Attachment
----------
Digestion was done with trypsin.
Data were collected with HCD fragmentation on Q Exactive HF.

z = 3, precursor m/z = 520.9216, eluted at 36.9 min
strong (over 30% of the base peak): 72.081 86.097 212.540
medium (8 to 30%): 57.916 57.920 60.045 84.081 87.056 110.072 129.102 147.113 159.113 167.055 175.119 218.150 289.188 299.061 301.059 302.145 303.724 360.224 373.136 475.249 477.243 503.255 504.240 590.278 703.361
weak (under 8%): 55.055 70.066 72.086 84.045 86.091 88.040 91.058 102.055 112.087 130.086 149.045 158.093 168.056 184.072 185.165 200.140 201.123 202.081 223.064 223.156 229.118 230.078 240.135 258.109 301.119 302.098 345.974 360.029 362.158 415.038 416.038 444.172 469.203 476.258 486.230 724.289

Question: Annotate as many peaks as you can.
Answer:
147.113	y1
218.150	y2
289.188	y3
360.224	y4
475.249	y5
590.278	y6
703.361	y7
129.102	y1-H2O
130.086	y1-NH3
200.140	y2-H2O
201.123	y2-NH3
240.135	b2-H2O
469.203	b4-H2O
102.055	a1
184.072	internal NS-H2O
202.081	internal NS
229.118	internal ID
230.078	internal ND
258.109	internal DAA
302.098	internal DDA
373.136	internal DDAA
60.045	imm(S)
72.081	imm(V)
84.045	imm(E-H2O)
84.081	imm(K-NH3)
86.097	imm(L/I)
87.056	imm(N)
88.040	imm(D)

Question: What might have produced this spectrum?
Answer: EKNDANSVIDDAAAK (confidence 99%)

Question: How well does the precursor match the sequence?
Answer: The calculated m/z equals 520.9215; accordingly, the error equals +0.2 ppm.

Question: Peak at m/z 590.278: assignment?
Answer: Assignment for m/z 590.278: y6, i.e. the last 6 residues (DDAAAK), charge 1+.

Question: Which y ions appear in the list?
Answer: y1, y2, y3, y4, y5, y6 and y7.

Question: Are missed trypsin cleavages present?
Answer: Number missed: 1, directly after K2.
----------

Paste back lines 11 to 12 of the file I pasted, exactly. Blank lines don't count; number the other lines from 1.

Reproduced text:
289.188	y3
360.224	y4